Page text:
What is missing from the book is a definition of its target audience in terms of who should take action. The author claims, that “anyone can fight back again science deniers” [McIntyre, 2021, p. xiii] and urges his readers to do so. Indeed, everyone can make use of the proposed strategies and combat denialist beliefs by engaging in conversation with friends, relatives and colleagues. However, continuous involvement can take its toll, especially on people who are not scientists or communicators by profession. Moreover, debating requires resources and the responsibility should not lie on everyone equally since certain professionals and institutions are required to invest in public outreach. Clarifying who should primarily fight science denialism would contribute to the book’s instrumental nature while not encouraging free labor. Perhaps in an epilogue to the book’s future editions.

To sum up the key message of the book is to highlight that McIntyre provides hope. Hope that in the fatalistic milieu of a post-truth world, one might actually have an impact. He does so by providing empirical evidence that change of beliefs is possible even in committed science deniers and by underlying the common denominator between diverse world populations — our universal need for a better future and sustainable life on our planet (be it a round one or flat as he cleverly glosses). This humanistic notion is what makes this book memorable, approachable and most importantly applicable. Following the criticism related to the target audience’s responsibilities, perhaps it is now up to the science communication scholars to continue McIntyre’s work and suggest actionable steps tailored to various actors in public outreach including scientists, research institutions and other stakeholders.


Boghossian, P. & Lindsay, J. (2019). How to have impossible conversations: a very practical guide. New York, NY, U.S.A.: Lifelong Books.

McIntyre, L. (2021). How to talk to a science denier: conversations with flat earthers, climate deniers, and others who defy reason. Cambridge, MA, U.S.A.: MIT Press.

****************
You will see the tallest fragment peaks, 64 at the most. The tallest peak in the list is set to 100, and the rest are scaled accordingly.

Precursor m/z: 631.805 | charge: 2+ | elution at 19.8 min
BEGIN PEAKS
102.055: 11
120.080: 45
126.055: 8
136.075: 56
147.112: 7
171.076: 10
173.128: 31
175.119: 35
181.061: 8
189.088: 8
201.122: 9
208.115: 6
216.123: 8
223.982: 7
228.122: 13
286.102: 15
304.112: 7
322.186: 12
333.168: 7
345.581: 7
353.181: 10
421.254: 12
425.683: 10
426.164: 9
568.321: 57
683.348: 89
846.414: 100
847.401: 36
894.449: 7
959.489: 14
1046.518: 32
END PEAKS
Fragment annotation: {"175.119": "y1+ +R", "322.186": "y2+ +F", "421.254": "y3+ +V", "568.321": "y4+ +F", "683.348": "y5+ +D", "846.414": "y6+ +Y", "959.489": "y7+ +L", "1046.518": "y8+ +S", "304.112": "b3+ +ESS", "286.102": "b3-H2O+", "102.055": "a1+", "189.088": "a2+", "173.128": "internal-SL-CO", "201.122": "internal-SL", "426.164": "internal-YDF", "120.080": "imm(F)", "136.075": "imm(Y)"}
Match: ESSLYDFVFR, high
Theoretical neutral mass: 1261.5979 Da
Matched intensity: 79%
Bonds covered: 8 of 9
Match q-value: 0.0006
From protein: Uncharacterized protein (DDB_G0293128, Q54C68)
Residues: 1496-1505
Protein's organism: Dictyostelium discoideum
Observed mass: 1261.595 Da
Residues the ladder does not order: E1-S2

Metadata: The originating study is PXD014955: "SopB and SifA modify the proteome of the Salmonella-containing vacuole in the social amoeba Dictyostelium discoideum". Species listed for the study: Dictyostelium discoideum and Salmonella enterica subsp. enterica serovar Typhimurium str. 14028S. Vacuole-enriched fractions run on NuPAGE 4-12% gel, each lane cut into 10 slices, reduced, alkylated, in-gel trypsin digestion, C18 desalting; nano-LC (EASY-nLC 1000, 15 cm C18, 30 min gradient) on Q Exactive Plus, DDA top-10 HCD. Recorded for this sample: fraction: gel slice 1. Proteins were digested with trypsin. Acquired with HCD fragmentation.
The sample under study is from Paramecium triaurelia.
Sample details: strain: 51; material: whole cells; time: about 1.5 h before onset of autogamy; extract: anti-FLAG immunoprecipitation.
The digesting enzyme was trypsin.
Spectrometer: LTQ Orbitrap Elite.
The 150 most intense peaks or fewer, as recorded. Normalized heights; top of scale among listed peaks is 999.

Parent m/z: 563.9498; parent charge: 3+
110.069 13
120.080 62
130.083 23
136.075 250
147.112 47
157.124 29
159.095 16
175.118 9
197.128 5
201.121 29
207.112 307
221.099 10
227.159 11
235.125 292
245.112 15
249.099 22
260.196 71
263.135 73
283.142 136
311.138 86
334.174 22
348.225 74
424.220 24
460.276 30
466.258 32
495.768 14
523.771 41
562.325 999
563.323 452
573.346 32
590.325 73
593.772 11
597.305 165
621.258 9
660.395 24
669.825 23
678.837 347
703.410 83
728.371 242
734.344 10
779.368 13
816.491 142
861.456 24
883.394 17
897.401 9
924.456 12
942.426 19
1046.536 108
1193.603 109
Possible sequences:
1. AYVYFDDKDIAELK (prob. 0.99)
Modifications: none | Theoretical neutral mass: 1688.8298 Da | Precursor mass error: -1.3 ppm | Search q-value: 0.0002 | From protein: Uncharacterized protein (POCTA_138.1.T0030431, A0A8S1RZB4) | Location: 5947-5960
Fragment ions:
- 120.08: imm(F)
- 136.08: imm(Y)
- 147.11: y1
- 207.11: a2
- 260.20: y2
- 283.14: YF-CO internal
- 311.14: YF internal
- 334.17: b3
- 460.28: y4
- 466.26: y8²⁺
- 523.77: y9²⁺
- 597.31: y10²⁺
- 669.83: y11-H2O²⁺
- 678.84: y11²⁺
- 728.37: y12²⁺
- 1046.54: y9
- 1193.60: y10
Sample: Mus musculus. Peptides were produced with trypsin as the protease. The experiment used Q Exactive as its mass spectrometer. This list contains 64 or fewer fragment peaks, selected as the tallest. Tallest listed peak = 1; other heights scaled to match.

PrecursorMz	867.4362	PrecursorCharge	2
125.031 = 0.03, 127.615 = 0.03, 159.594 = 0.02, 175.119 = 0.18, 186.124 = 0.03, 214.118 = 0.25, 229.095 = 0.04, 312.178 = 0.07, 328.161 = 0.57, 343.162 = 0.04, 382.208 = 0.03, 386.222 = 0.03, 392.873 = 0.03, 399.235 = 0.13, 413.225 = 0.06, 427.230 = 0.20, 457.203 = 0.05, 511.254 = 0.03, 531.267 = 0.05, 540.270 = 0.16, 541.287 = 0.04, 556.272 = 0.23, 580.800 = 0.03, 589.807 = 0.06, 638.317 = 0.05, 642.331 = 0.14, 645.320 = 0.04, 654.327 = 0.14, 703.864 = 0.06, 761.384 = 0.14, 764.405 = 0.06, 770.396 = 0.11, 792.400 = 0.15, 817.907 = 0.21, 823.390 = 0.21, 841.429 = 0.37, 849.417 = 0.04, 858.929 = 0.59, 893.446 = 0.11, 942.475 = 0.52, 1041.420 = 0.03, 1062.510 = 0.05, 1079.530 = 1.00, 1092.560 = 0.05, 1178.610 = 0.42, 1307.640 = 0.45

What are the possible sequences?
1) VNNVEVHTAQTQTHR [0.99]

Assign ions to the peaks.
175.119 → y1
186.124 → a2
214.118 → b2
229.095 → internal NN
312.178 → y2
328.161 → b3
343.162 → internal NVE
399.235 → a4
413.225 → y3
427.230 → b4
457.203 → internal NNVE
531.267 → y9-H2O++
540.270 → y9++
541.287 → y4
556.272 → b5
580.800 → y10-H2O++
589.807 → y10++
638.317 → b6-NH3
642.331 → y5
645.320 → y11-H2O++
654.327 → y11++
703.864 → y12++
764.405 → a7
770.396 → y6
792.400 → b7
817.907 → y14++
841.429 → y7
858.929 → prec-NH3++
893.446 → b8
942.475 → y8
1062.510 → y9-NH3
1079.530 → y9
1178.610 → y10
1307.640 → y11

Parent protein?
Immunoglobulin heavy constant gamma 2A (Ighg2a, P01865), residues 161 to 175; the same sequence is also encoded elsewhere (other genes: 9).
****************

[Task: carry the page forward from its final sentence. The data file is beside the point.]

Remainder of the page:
Oreskes, N. & Conway, E. M. (2010). Merchants of doubt: how a handful of scientists obscured the truth on issues from tobacco smoke to global warming. New York, NY, U.S.A.: Bloomsbury Press.

Shermer, M. (2017). How to convince someone when facts fail. Scientific American. Retrieved November 22, 2023, from

Sturgis, P. & Allum, N. (2004). Science in society: re-evaluating the deficit model of public attitudes. Public Understanding of Science 13 (1), 55–74. doi:10.1177/0963662504042690

West, M. (2018). Escaping the rabbit hole: how to debunk conspiracy theories using facts, logic, and respect. New York, NY, U.S.A.: Skyhorse Publishing.


Karolína Poliaková is a Ph.D. student at the Institute of Communication Studies and Journalism, Charles University in Prague. Her research domain is science communication with a focus on science journalism, trust in science, scientific discourse and art-science practices. In her lecturing as well as academic work, Karolína builds on a five-year work experience as Head of Communications for the Artificial Intelligence Center, Czech Technical University in Prague, where she got her professional training as a science communicator. In 2023/2024, she was awarded the Fulbright Scholarship to conduct research on the intersection of science communication and policymaking at the School of International and Public Affairs, Columbia University in New York.
@KaroPoliakova E-mail: